“Bridging Health Equity Across Communities” is the theme of the 2017 National Minority Health Month in April – orchestrated annually by the US. Department of Health and Human Services.
According to the Black Medical Association, blacks remain disproportionately diagnosed with serious illnesses and at a more advanced stage. Sobering statistics still confirm higher mortality rates for African Americans for stroke, heart disease, cancer, asthma, influenza and pneumonia, diabetes, HIV/AIDS and homicide.
The “health bridging” theme articulates the need to raise awareness of efforts across health, education, justice, housing, transportation and employment sectors to address factors known as social determinants of health; specifically, influences of environment as well as social and economic conditions.
The IU School of Nursing is a leading proponent of that broad-perspective mindset, intensifying minority recruitment and efforts to continue to build into curriculum student-community engagement that create better understanding, sensitivity and rapport across the board.
Improved health in minority communities directly correlates with increasing health care providers of color coupled with enhancement of cultural competency throughout the profession, says Marsha Baker, director of diversity and enrichment, IU School of Nursing Indianapolis Center for Academic Affairs.
“More representation of minorities in the health profession will contribute to reduction of disparities,” Baker contends, adding, “The biggest push is to increase diversity among health care team members which will improve the accuracy of health information and raise levels of trust in information and recommendations provided by health professionals.”
Baker said cultural competency is critical, particularly as part of the curriculum because many health care providers have not identified of their own misperceptions and biases about patients of different races, genders, ethnicities, nationalities, religions or sexual orientation.
Baker said, “Not necessarily all, but many health providers’ perceptions are developed from what they were taught in school coupled with their own life experiences. While some widely held may be true, many are myths that hinder minority patients receiving the best possible care.”
A 2015 article in the Huffington Post entitled: “White Doctors in Training Believe Some Disturbing Stuff About Black Patients” corroborates that view, reporting that:
- 40 percent of first-year medical students and 25 percent of residents believed the myth that Blacks’ skin is thicker than whites
- Twenty nine percent of first year students believed Blacks’ blood coagulates more quickly than whites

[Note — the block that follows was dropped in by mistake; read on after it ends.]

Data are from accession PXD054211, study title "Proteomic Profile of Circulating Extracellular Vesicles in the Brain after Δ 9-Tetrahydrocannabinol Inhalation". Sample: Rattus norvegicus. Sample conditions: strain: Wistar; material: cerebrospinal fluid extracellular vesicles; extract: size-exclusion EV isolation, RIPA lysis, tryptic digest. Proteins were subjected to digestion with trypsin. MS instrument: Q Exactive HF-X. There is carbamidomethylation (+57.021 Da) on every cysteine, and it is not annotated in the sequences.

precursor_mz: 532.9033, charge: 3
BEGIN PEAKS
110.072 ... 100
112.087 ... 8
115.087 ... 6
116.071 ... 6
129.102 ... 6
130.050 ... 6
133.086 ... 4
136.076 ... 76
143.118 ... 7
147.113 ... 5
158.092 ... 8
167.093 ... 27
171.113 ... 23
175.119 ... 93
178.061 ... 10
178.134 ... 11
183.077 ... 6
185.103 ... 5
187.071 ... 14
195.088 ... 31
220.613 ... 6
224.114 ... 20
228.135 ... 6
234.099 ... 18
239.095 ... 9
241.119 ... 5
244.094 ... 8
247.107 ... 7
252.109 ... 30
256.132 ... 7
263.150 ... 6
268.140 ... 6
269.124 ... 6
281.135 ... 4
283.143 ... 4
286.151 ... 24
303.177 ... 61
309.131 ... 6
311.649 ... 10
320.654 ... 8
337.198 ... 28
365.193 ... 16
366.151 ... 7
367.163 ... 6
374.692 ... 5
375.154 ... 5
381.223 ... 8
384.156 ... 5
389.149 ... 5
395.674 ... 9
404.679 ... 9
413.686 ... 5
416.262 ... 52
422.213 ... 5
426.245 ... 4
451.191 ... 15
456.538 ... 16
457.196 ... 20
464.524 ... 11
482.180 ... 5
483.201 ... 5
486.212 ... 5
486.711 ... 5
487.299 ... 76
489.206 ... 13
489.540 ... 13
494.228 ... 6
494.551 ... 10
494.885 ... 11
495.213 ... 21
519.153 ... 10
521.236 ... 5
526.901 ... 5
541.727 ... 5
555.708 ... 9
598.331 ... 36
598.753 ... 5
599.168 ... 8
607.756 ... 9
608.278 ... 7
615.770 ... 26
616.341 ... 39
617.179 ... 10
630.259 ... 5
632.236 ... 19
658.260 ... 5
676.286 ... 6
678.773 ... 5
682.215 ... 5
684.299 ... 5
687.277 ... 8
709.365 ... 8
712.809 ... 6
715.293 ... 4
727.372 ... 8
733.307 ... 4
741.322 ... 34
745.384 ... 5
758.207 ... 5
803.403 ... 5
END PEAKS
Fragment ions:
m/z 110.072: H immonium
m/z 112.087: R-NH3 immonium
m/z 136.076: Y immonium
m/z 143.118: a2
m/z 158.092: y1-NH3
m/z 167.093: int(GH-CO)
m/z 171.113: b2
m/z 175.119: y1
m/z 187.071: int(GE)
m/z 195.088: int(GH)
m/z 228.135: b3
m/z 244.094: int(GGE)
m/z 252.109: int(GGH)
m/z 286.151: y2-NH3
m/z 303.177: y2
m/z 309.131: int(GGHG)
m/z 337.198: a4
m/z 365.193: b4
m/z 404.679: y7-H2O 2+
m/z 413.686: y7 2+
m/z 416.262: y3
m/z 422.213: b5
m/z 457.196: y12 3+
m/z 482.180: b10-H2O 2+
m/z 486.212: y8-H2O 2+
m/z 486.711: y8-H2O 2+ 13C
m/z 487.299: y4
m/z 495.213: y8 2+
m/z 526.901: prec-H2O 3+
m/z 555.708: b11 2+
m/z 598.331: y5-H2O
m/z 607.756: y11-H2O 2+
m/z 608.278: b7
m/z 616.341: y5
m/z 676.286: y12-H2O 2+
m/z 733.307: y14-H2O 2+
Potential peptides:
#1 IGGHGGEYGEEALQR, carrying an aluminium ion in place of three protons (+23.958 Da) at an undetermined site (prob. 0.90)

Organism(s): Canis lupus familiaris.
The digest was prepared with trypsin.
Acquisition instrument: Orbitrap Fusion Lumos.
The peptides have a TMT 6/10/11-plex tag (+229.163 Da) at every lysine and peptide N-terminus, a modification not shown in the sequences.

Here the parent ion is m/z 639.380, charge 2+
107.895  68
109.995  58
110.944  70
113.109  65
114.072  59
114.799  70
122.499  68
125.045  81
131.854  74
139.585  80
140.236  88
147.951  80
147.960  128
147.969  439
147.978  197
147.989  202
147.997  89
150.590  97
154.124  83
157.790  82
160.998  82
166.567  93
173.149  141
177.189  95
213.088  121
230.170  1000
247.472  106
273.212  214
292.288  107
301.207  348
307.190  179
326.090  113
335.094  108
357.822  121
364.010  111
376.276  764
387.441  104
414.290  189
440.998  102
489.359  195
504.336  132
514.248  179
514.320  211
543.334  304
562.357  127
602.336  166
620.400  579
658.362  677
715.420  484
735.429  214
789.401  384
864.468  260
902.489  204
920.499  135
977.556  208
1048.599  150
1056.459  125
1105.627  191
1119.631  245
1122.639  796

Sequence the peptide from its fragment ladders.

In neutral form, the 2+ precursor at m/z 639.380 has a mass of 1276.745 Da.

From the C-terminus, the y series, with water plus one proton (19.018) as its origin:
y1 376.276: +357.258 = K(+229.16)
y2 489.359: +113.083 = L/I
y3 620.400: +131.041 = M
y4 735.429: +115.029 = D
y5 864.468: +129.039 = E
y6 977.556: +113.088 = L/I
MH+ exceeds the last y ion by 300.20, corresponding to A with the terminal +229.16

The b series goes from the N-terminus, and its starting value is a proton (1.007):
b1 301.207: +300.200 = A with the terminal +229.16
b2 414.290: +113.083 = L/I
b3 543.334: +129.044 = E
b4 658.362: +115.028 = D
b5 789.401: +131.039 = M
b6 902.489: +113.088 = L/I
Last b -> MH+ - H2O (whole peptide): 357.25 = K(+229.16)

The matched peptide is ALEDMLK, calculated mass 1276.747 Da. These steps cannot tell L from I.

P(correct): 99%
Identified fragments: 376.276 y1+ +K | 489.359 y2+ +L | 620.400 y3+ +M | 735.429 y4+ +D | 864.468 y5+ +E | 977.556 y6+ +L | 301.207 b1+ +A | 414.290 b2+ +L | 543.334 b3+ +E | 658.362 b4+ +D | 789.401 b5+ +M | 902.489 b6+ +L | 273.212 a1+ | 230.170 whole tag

- 21 percent of first-year students believe Blacks age more slowly than whites
- One out of five first-year students believe Blacks have a stronger immune system
According to that same report, in terms of factual or true biological differences, just 49 percent of first-year students and 46 percent of residents believe whites are less likely to have a stroke than are blacks. Only 25 percent of first-year students and 29 percent of residents believe the fact that Blacks have denser, stronger bones. Just under half of first-year students believe that Blacks are less likely to contract spinal cord disease.
Baker reiterates the urgent need to hire more faculty of color, enroll and graduate more nurses of color as well as promote curriculum and community interaction that broaden understanding and sensitivity of all health professionals to diverse groups.
The theory of better care through more diverse health care providers is the focus of a study published in the American Journal of Gastroenterology that found Black patients were 20 percent less likely to die or have major complications if they received treatment at a racially diverse hospital, as opposed to a hospital with less diversity.
Being understood by a doctor or nurse is key to receiving better medical care.
One of the challenges in preparing high school students interested in nursing is the rigorous admission testing. Once enrolled, curriculum is demanding. Lower levels of science and math prior to admission is a problem for underrepresented populations – particularly international students. IUPUI is addressing the issue.
Baker said, “We’ve started a year-long pilot program centered on theme-learning community involving 25 incoming IUPUI pre-nursing students. The TLC will consist of a faculty, an academic advisor, and student mentors. My goal for the TLC is to provide hands-on learning opportunities to help pre-nursing students acclimate to IUPUI, prepare to apply to IUSON, learn about the necessary skills to be successful in nursing school, and examine diverse perspectives within the nursing community through science and volunteering.”